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It's not all Monty Python, A celebration of British and Irish comedy.

 
 
izzythepush
 
  1  
Reply Tue 10 Mar, 2020 02:11 pm
@hightor,
Dave Allen was a brilliant Irish comic who worked for the BBC because his irreverence meant he couldn't get shown in Ireland.

0 Replies
 
farmerman
 
  1  
Reply Tue 10 Mar, 2020 09:53 pm
@izzythepush,
some really good stuff this. I guess its unpopular to like Ricky Gervais stand up. I find him quite insightful on issues we BS about right here.

Spike Milligan was often featured on Monitor Radio (a weekend service of NBC back in the 60's) HE an BOB and RAY were my reason for listening
Sturgis
 
  1  
Reply Tue 10 Mar, 2020 11:35 pm
@farmerman,
My main memories of Bob and Ray would be Mary Backstayge Noble Wife.


0 Replies
 
izzythepush
 
  1  
Reply Wed 11 Mar, 2020 01:03 am
@farmerman,
I don't like Ricky Gervais at all, The Kid is transgender and Gervais is a transphobic bigot.

Now I can't watch anything with him in it, even stuff I used to like.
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izzythepush
 
  1  
Reply Wed 11 Mar, 2020 01:12 am
The BBC had two big comedy acts. Number one was Morecambe and Wise, but number two was The Two Ronnies, Ronnie Barker and Ronnie Corbett. They originally appeared together in TWTWTW, and they're the ones playing opposite Cleese in the class sketch.

On this thread I've also posted Barker in the roles of Fletcher and Arkwright opposite David Jason.

When Morecombe and Wise left the BBC The Two Ronnies became the Number 1 comedy act.

There's a wealth of their material available on youtube, but I've chosen two sketches, the first one may be familiar, but hopefully you won't have seen the second one before.



0 Replies
 
izzythepush
 
  1  
Reply Wed 11 Mar, 2020 01:21 am
@farmerman,
One fondly remembered story from The Two Ronnies was The Phantom Raspberry Blower Of Old London Town. This was serialised over a season and was written by Spike Milligan.

The following is one of the funniest clips, quite short, even though it's a repetitive gag, it just gets funnier.



This is the full serialisation, it's quite long, it's a whole season's worth.



Here Spike calls Prince Charles a 'grovelling bastard.'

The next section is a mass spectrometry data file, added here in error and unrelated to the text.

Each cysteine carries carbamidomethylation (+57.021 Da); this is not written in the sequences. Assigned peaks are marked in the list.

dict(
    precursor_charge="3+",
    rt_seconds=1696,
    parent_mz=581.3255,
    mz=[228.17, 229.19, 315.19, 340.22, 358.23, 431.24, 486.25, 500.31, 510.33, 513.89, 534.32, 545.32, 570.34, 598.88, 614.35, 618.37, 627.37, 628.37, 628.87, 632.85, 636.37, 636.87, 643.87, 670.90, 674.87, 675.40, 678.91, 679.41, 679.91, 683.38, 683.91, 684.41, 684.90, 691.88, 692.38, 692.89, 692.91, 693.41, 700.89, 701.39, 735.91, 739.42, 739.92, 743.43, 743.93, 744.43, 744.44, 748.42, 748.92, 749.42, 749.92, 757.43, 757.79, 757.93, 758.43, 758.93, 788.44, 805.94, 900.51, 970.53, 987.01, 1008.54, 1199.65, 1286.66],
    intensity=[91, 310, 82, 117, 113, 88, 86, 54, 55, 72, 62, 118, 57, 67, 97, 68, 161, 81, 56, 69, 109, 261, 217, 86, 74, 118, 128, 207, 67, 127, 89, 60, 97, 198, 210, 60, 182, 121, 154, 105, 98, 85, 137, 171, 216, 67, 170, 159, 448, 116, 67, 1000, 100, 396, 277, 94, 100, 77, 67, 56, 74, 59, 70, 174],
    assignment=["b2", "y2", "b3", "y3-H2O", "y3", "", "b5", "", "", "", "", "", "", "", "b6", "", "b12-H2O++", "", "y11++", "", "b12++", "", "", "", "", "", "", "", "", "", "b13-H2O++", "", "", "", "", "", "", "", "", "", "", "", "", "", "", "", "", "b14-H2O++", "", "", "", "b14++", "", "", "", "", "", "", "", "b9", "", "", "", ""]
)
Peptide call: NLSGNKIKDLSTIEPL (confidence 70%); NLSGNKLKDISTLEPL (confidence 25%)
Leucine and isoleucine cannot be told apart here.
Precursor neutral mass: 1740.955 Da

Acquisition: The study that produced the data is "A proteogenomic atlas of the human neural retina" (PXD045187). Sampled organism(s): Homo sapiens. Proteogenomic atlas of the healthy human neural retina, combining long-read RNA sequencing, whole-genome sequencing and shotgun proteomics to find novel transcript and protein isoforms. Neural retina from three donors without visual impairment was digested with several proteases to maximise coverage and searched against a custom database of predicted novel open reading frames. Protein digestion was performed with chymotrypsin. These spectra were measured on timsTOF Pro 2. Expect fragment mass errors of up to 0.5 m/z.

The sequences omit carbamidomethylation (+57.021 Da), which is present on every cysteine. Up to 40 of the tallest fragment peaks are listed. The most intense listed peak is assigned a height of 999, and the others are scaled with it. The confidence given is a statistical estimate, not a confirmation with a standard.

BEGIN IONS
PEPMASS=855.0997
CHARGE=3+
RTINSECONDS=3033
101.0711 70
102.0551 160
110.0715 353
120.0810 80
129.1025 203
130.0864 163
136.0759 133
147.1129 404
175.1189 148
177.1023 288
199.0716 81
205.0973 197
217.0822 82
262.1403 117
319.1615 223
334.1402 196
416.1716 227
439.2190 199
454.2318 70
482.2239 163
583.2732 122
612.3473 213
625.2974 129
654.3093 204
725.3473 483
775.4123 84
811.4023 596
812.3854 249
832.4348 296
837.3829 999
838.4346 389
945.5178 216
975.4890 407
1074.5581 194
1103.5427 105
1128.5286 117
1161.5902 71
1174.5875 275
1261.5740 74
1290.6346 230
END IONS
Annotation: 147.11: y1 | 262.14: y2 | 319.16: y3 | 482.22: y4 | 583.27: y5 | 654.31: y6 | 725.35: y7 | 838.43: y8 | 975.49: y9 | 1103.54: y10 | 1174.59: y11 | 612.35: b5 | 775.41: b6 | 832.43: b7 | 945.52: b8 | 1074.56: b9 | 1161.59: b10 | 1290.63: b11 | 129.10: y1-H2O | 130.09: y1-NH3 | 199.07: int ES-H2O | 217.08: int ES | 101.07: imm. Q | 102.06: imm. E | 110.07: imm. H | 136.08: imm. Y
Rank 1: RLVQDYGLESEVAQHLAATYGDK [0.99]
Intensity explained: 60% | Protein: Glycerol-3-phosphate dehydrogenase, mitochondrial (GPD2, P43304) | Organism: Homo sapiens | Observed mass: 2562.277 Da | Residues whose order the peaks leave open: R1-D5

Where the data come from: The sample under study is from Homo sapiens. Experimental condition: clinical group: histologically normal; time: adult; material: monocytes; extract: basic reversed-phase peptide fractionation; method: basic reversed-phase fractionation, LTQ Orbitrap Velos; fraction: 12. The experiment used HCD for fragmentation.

0 Replies
 
izzythepush
 
  1  
Reply Wed 11 Mar, 2020 01:53 am
The Pythons weren't idle either, (apart from Eric, of course.) Terry Jones and Michael Palin worked on a series called Ripping Yarns. This was a parody of Edwardian boy's own stories full of derring do and imperialism.

Although Jones was a cowriter he didn't star in them, that was all Palin.



Eric Idle went on to create a series called Rutland Weekend Television. The name was a parody of London Weekend Television, the company that handled independent programming in the capital over the weekend. During the week it was Thames Television. Rutland is the smallest county in England.



This went on to spawn the most successful Beatles parody of all time The Rutles. This was very much with The Beatles' blessing, Neil Innes had already appeared in Magical Mystery Tour with the Bonzos, and George Harrison plays the part of the interviewer.

If you heard this on the radio you'd probably think it was The Beatles. And that's true of all the songs, parodying the style from the beginning to the end.



And there's Fawlty Towers, but you already know about that.
0 Replies
 
izzythepush
 
  1  
Reply Wed 11 Mar, 2020 02:21 am
One big problem with comedy back in the 70s was racism. There were plenty of racist northern comics, with Bernard Manning being the number one bigot on telly. In the 80s he found it hard to find gigs as venues that hosted him immediately became the target of protesters.

In this interview with Caroline Aherne's Mrs Merton he actually admits to being a racist.




The other person on the couch is comic actor Richard Wilson. He was in a sit com called One Foot In The Grave, about a cantankerous retiree, (Victor Meldrew,) who seems to attract bad luck. It was out at the same time as Keeping Up Appearances, but wasn't shown in America, which is a shame because it's much better.

0 Replies
 
izzythepush
 
  1  
Reply Wed 11 Mar, 2020 05:08 am
One early sketch show that broke the mould was Three of a Kind. This featured three aspiring comedians, Lenny Henry, (who is now a knight,) Tracey Ullman, (who went on to have a successful career in America,) and David Copperfield who carried on having the same name as a Charles Dickens novel. Honestly I don't know what happened to him after that show.

This sketch is all about puns based around sweets. A lot are international but some probably only over here.

0 Replies
 
izzythepush
 
  1  
Reply Wed 11 Mar, 2020 06:00 am
Another ground breaking show from the late 70s was Not The Nine O Clock News. This featured three relative unknowns at the time, Rowan Atkinson, Mel Smith and Pamela Stephenson as well as Chris Langham who had recently appeared in Monty Python And The Holy Grail.

The other three did not get on well with Langham who had a superior attitude so he left after the first series to be replaced by Griff Rhys Jones.

Langham went on to have a very successful career before being found in possession of child pornography. He went to jail and hasn't worked since.